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Governor's Winter Safety Week Resolution
2016-2017 Ohio Winter Summary
Winter Weather Terms
Preparedness for Schools
Ice & Snow, Take It Slow
Winter Safety Tips For The Home
Winter Safety Tips For For The Vehicle
Winter Safety Tips For Fire Safety
Winter Health & Safety Tips
Snow Emergency Classifications
Wind Chill Index
Flood Information and Safety Tips
Flood Insurance Information
Carbon Monoxide Information & Safety
Portable Generator Info
Severe Winter Storm Resource List
Flooding is a year-round, coast-to-coast threat to the United States and its territories. Flooding typically occurs when prolonged rain falls over several days, when intense rain falls over a short period of time, or when an ice or debris jam causes a river or stream to overflow onto the surrounding area.
The most common cause of flooding is water due to rain and/or snowmelt that accumulates faster than soils can absorb it or rivers can carry it away. Approximately 75 percent of all presidential declarations are associated with flooding.
According to the National Weather Service, the U.S. had 116 flood-related deaths in 2017. The majority of the deaths (70) occurred in Texas, which were mostly attributed to the catastrophic floods of Hurricane Harvey.
Ohio had no flood-related deaths in 2017, but did encounter heavy rain, flooding and flash flooding during the summer. At the height of the storm event in July, 12 central, northwestern and southwestern counties were impacted.
Most recently in Ohio, on February 24, 2018, Gov. John Kasich declared a State of Emergency for 17 counties due to severe flooding, most notably those along the Ohio River. On Feb. 25, a 6-year-old boy drowned after being swept away in a Shelby County creek. He was playing near a creek when the ground gave way. And on March 1, an 8-year-old boy was swept away and drowned while trying to cross a fast-moving creek in Ross County.
Flood waters can be extremely dangerous. The force of six inches of swiftly moving water can knock over an adult. It only takes 12 inches of rushing water to carry away a small car. Two feet of rushing water can carry away most other vehicles, including SUVs and pickup trucks. The best ways to protect yourself during severe storms and floods are to listen to weather reports for progression of storms. If it is during a flood, it is best to leave the area and seek shelter on higher ground. Never drive or walk through flooded roadways. "Turn Around. Don't Drown."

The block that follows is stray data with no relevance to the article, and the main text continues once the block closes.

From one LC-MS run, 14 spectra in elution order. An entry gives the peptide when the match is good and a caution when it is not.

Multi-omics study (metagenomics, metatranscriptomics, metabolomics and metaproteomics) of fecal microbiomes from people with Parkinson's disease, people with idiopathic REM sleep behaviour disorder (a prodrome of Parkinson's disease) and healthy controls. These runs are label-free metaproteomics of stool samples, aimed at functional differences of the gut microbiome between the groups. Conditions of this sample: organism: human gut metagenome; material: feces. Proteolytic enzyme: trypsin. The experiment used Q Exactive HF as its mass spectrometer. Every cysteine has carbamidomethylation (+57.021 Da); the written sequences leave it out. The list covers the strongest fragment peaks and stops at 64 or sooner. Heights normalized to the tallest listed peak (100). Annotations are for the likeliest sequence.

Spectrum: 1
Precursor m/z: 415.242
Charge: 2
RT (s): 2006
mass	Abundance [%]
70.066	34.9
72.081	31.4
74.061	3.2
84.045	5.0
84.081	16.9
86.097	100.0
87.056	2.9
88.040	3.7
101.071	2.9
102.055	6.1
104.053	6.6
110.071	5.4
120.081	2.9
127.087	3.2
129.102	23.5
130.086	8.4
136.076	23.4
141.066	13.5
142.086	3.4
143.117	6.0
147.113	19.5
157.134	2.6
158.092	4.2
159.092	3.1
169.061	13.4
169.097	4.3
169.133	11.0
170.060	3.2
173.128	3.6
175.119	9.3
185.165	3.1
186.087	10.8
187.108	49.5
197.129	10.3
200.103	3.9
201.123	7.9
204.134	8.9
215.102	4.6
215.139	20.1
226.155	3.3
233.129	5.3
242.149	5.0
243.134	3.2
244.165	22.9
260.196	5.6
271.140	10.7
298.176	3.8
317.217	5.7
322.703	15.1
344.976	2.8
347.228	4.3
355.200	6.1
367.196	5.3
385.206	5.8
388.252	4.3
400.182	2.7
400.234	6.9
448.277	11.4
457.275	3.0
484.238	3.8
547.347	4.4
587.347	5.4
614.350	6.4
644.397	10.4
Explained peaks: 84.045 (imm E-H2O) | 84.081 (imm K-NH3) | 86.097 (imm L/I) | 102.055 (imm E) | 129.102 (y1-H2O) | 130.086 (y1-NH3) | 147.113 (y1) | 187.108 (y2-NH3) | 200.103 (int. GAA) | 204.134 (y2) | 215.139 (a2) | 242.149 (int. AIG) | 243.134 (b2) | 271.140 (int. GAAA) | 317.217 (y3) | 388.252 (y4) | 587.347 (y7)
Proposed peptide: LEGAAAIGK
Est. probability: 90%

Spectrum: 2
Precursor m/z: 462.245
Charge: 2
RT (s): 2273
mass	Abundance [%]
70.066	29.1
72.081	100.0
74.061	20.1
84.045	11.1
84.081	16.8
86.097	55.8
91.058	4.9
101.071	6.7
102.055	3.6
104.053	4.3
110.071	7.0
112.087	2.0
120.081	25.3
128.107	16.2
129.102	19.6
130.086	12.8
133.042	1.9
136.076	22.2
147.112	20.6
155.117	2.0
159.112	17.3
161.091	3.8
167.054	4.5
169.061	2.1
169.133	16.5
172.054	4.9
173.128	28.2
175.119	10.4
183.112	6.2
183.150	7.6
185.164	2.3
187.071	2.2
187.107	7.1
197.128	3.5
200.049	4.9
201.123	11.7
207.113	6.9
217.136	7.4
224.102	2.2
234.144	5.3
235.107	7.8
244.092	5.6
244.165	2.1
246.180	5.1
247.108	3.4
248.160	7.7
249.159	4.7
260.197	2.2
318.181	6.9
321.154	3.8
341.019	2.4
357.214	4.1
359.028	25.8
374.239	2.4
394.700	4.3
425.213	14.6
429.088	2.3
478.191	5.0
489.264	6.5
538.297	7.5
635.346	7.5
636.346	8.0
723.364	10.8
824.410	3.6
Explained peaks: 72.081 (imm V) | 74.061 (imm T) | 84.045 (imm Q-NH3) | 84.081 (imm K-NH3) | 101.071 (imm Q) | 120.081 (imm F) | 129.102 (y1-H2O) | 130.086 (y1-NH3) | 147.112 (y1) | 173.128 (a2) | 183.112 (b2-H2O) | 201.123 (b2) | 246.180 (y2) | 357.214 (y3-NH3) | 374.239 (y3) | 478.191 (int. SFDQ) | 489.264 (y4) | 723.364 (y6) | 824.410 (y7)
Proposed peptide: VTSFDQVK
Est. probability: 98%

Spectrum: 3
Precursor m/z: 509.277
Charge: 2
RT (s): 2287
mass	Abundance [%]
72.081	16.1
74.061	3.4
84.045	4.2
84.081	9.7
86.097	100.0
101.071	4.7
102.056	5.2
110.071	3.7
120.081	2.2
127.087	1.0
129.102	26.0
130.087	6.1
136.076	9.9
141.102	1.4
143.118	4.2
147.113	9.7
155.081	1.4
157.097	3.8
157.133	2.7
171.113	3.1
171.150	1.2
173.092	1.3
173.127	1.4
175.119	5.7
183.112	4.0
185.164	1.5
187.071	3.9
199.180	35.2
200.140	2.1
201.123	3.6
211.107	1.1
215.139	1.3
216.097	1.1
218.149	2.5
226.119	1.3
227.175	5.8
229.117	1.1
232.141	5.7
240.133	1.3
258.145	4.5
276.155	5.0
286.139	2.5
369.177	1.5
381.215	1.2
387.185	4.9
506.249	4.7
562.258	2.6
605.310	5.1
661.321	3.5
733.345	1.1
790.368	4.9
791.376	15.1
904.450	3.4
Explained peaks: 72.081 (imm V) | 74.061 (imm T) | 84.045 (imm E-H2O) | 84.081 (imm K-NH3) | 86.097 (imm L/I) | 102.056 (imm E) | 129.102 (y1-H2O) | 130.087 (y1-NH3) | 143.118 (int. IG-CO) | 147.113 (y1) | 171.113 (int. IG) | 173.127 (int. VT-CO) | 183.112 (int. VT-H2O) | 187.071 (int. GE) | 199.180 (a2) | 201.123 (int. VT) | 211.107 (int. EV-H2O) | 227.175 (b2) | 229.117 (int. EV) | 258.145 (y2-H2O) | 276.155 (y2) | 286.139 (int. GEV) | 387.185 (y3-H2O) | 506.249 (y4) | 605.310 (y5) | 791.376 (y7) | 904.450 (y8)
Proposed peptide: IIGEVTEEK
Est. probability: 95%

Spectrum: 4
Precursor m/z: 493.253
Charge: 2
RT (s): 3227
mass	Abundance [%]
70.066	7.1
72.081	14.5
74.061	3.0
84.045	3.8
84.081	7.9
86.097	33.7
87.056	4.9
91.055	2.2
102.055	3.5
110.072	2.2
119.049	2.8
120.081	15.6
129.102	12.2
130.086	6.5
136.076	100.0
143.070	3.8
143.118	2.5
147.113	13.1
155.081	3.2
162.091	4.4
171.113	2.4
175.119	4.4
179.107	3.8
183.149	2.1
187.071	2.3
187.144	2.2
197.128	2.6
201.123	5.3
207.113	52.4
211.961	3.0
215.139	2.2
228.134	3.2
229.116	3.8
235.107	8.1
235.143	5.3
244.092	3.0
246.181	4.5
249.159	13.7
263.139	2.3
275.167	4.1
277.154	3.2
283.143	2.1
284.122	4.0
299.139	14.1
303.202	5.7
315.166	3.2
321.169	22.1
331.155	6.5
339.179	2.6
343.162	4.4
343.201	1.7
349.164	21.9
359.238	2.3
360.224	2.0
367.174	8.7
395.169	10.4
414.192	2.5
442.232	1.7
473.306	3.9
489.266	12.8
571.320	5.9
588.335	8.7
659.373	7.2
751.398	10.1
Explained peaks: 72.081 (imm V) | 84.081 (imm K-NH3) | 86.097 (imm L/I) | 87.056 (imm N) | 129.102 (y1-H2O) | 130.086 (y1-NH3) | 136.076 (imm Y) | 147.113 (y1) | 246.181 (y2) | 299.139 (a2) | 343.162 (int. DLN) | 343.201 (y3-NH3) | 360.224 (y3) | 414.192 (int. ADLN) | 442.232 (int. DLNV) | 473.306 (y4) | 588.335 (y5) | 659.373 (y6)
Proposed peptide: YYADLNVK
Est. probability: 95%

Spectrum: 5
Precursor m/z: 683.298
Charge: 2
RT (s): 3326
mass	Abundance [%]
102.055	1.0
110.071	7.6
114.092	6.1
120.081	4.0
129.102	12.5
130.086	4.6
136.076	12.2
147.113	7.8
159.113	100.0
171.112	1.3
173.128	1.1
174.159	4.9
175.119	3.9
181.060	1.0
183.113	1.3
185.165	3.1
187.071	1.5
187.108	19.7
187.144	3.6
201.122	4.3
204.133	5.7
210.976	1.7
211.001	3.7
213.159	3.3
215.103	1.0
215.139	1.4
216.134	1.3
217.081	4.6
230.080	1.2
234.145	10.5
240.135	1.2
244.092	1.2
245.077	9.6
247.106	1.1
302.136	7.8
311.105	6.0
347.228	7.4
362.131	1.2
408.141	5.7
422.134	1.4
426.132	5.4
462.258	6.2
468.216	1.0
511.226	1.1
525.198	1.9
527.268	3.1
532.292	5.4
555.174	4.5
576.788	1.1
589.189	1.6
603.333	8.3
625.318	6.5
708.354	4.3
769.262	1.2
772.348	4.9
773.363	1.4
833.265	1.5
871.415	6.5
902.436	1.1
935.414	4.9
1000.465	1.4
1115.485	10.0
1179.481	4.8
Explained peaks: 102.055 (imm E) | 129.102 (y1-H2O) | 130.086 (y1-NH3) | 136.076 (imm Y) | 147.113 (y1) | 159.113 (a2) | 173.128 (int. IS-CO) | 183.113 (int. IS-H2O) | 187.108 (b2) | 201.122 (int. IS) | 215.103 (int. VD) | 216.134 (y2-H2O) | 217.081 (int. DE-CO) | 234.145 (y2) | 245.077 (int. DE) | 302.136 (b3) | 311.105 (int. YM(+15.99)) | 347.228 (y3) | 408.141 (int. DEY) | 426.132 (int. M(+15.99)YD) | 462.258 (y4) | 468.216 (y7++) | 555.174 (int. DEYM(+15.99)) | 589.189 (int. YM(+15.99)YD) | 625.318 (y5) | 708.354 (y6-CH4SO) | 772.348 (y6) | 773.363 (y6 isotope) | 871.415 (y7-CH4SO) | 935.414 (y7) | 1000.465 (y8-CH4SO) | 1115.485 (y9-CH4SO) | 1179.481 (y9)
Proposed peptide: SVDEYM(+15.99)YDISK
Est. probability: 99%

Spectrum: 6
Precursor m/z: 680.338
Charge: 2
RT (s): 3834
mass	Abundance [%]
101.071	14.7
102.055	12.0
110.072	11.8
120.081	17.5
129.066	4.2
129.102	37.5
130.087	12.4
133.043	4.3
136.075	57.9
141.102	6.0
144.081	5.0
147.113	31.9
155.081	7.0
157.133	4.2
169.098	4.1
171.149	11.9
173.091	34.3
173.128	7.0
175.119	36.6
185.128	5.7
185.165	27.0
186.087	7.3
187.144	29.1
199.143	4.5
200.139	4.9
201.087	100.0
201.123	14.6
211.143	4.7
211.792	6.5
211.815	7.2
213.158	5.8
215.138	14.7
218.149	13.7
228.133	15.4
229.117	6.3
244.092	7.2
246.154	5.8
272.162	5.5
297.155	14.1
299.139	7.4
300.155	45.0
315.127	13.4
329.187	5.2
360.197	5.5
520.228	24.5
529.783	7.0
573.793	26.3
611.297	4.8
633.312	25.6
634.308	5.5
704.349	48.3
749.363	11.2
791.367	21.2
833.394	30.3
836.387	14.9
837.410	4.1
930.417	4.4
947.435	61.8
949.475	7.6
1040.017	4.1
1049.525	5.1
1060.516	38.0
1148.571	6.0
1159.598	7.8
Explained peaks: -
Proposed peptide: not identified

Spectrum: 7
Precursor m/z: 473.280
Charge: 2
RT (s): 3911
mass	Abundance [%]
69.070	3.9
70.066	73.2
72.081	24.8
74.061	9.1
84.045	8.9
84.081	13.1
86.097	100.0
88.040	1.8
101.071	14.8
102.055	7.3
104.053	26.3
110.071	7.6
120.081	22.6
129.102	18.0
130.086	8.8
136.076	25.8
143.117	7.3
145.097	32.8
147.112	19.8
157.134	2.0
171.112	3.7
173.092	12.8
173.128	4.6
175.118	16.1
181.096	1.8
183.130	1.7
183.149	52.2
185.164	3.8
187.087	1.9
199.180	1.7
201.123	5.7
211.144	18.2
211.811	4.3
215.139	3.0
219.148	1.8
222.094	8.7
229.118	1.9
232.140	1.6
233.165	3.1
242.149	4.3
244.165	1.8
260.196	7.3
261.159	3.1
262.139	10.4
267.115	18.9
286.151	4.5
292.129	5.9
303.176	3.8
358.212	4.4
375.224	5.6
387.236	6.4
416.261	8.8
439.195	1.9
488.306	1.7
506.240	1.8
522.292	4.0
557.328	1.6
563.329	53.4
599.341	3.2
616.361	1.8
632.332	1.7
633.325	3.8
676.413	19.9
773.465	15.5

Flash flood waters move very quickly and can roll boulders, tear out trees, destroy buildings and obliterate bridges. Walls of water can reach heights of 10 to 20 feet and generally are accompanied by a deadly cargo of debris. The best response to any signs of flash flooding is to move immediately and quickly to higher ground.
The hours immediately following a flood can be very confusing. When disaster strikes, the county emergency management agency and local government initiate rescue, evacuation and shelter missions and provide emergency assistance to meet the public’s immediate needs.
If the commissioners declare a state of emergency for the county, the local EMA may contact the Ohio EMA for assistance in coordinating state resources and response activities. Based on the extent of the incident, the governor may declare a state of emergency for the affected county or counties. If disaster damages exceed state and local capabilities, the governor may request the president to grant federal disaster assistance through FEMA.
For additional information on Ohio flooding and flood insurance, visit the following sites: